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From Berin Loritsch <blorit...@d-haven.org>
Subject Concern Creep on the Processor interface
Date Tue, 11 Oct 2005 14:18:53 GMT
The Processor interface used to be very simple, and reasonably 
documented.  Over time it has adopted new methods as part of its 
contract, and those have not been well documented.  The only reason that 
I am bringing this up is that I am trying to implement my own Processor, 
and there is a lot that the interface requires that is of little or no 
concern to me.  First lets see what it used to be 2 years and 7 months ago:

interface Processor
{
    boolean process(Environment env) throws Exception;

    // the remaining methods were introduced in 2.1
    ProcessingPipeline processInternal(Environment env) throws Exception;
    Configuration getComponentConfigurations();
}

Already we see we added some scope creep from the 2.0 to the 2.1 series 
(the last I worked on Cocoon was the 2.0 series).  For example, why is 
it necessary for a Processor contract to expose the component 
configurations?  The "processInternal" method is a coin toss.  
Presumably it is to enable cocoon:// or sitemap:// psuedo-protocols to 
be more consistent--allowing a parent processor to call 
processInternal() on child processors.  Nevertheless, one would wonder 
why the original process() method wasn't changed to return a 
ProcessingPipeline instead of a boolean in this case.

At this point I also want to point out that the original process() 
method has decent JavaDocs so that you can understand its purpose and 
why it exists, the remaining methods are not that way.

A month later the getComponentConfigurations() method was refactored to 
return a Map--presumably of component Configuration objects, but there 
is still no documentation on what the expected keys are.

Three months later processInternal was changed to buildPipline (same 
arguments and return value)--a better picture but still nothing in the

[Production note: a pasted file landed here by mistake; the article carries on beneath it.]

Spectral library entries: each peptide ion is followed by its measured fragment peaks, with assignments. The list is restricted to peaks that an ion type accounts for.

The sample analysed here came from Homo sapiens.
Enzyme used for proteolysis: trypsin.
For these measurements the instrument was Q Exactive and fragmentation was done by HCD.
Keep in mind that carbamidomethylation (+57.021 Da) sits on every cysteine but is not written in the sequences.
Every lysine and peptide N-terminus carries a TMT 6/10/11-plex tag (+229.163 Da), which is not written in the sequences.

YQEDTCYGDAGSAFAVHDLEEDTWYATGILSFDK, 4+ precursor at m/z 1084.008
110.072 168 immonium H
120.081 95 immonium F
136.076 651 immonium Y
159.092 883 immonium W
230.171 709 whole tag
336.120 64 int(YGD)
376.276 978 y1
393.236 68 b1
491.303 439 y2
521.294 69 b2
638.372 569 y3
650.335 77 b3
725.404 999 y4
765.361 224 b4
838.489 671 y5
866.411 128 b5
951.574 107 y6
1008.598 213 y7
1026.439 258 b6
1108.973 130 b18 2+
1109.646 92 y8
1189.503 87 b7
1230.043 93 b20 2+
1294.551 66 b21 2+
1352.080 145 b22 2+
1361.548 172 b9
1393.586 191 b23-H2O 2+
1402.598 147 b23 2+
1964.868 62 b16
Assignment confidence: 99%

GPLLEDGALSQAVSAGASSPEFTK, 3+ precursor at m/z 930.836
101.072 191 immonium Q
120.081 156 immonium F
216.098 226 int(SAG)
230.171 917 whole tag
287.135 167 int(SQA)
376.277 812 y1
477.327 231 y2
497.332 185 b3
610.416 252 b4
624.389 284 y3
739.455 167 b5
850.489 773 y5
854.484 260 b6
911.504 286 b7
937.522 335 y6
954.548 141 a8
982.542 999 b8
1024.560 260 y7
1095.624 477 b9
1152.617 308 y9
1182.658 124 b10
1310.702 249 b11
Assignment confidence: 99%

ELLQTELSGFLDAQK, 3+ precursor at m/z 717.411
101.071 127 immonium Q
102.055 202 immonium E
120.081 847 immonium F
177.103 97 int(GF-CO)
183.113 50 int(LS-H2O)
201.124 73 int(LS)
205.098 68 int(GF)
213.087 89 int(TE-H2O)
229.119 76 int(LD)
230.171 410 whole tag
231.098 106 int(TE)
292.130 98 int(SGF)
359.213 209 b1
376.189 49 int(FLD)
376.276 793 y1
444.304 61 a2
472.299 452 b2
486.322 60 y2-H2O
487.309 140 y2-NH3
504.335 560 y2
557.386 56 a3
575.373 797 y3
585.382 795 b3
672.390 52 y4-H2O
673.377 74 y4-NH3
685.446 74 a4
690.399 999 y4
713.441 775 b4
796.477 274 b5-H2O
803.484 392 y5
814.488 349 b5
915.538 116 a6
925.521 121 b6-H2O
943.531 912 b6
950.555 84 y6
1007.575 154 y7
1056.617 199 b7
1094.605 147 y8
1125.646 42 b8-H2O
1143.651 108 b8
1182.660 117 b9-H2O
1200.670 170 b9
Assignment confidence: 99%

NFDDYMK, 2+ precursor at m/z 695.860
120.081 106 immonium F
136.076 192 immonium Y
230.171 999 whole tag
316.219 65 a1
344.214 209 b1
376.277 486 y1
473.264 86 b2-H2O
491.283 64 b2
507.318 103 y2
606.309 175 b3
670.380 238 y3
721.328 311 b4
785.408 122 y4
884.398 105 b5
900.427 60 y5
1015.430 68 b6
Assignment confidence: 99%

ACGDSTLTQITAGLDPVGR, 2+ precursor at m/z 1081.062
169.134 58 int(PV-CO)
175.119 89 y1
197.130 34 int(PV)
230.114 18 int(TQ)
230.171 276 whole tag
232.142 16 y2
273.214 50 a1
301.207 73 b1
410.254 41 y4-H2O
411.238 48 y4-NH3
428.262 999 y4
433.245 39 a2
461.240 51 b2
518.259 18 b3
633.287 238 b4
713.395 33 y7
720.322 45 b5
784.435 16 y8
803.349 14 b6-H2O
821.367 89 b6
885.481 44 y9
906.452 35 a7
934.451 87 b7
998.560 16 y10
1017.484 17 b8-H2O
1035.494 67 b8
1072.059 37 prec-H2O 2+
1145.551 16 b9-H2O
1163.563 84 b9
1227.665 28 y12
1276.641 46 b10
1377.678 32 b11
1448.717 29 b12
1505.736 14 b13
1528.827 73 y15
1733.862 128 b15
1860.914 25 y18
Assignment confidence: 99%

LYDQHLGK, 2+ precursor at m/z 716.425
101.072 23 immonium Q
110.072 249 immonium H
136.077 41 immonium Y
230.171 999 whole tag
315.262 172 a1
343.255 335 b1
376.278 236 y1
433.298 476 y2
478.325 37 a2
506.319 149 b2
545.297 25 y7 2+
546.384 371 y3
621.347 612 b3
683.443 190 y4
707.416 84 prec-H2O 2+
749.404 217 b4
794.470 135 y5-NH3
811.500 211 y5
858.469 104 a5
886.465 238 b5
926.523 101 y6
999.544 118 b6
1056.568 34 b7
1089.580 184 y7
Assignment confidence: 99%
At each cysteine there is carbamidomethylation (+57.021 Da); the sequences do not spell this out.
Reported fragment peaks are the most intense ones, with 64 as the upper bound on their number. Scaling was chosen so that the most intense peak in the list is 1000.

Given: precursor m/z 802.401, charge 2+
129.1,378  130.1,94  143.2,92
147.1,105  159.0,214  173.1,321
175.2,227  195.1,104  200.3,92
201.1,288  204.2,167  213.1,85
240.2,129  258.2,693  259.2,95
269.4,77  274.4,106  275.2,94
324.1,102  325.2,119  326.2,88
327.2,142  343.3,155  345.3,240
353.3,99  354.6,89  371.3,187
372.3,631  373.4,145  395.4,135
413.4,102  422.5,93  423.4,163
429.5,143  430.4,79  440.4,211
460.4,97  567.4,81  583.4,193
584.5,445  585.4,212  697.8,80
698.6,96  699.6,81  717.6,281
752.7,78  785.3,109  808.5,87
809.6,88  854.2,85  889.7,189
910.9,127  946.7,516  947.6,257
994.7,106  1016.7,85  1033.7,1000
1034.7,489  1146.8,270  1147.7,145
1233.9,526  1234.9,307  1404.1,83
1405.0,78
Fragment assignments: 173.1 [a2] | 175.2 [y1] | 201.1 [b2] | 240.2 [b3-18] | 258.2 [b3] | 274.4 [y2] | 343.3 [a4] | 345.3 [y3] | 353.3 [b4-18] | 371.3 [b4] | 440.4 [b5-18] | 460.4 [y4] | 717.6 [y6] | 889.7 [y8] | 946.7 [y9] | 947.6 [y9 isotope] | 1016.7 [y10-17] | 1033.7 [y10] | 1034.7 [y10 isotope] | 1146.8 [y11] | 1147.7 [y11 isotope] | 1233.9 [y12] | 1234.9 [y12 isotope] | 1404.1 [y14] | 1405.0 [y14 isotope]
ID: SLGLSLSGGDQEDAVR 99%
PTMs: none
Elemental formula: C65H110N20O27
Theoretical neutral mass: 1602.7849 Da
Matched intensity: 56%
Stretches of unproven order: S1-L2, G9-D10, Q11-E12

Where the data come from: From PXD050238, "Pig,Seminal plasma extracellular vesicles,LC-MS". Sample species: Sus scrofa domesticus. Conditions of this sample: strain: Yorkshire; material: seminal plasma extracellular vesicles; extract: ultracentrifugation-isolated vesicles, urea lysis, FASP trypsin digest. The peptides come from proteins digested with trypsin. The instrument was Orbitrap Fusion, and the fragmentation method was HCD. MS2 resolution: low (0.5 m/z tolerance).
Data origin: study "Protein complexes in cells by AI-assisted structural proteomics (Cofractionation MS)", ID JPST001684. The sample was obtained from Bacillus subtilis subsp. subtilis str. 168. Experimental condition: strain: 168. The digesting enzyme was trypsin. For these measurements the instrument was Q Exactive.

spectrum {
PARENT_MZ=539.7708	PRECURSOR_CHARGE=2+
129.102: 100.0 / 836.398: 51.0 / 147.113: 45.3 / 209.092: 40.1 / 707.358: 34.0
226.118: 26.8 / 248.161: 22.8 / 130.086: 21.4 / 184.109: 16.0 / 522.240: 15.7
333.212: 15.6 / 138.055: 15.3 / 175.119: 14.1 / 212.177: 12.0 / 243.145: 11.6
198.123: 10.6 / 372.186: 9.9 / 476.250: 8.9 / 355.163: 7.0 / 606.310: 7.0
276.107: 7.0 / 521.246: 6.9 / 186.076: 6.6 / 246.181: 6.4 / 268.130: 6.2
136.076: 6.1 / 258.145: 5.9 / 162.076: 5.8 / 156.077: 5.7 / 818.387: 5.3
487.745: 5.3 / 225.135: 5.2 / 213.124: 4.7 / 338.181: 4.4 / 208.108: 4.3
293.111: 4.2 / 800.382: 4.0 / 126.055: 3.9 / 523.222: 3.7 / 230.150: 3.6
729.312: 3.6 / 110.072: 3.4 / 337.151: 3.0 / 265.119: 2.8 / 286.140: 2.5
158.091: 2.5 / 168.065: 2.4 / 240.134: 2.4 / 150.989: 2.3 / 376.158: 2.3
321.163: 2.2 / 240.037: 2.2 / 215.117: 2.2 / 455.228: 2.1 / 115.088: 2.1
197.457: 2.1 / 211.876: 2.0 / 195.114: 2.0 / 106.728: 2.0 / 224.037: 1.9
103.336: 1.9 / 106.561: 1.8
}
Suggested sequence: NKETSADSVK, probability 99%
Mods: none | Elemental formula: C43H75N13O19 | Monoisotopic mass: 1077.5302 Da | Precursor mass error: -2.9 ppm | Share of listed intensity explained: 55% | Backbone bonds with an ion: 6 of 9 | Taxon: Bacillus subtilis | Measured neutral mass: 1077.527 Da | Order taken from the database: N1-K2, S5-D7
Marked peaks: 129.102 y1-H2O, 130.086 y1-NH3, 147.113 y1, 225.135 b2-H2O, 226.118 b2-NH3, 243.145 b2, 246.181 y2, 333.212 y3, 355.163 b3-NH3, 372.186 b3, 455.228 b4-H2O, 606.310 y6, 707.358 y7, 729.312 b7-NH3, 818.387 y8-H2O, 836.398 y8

JavaDocs to help understand the method purpose.

Two months later we add the Processor getRootProcessor() method to 
support internal redirects.  Now this is one thing that makes Processors 
much more difficult to implement.  Why can't such a thing be handled by 
a ProcessorHelper or something.  The root processor problem is 
orthagonal to the responsibilities of just one processor.

16 months, 2 weeks ago we had the biggest change to the whole 
interface.  We have an interface with an internal class?!  The 
InternalPipelineDescription has a reason for existing, I'm sure.  
However I do have to wonder why it is part of the interface.  At this 
point we are specifying implementation details in the interface.  The 
contract of the Processor is no longer an active component (i.e. I tell 
you how to do something), but a passive one (i.e. I ask you how to do 
stuff for myself).  The buildPipeline() method is now altered to use the 
InternalPipelineDescription instead of return a ProcessingPipeline.  At 
the same time we add the getContext() and getSourceResolver() methods.  
My head is now realing.  This is pure insanity.  Why not just get rid of 
the interface and simply use a base class?  After all we are no longer 
documenting a contract, we are documenting how to implement the 
Processor.  My guess is that limitations in the TreeProcessor approach 
caused this to be necessary.  But again, couldn't most of these things 
have been handled by an external helper or utility class?  Does it 
really need to affect the interface?

11 months, 3 weeks ago we refactored the getComponentConfigurations() 
again so that we now have just an array of configurations.  Not a biggy, 
but I'm still not convinced it is needed here.

3 months ago we have the last change to the Processor interface, and I 
am convinced this should have been a TreeProcessor interface that 
extends the core Processor interface.  We added methods for setting, 
getting, and removing attributes for the sitemap interpreters.

The bottom line is that we have exploded the complexity of what was 
originally intended to be a light-weight interface.  The only solution 
for the processor is a complex solution.  The only implementation for a 
processor is the tree processor.  We've made sure that the interface 
requires it to be that way.  I've got much simpler needs, and there is a 
whole host of issues with implementing all these methods that do 
nothing.  I'd like to see if we can't separate all the different 
concerns in the Processor interface into multiple interfaces.  What is 
the core concerns?

I'm in the process of identifying the real contracts, and I'll have 
another post about that.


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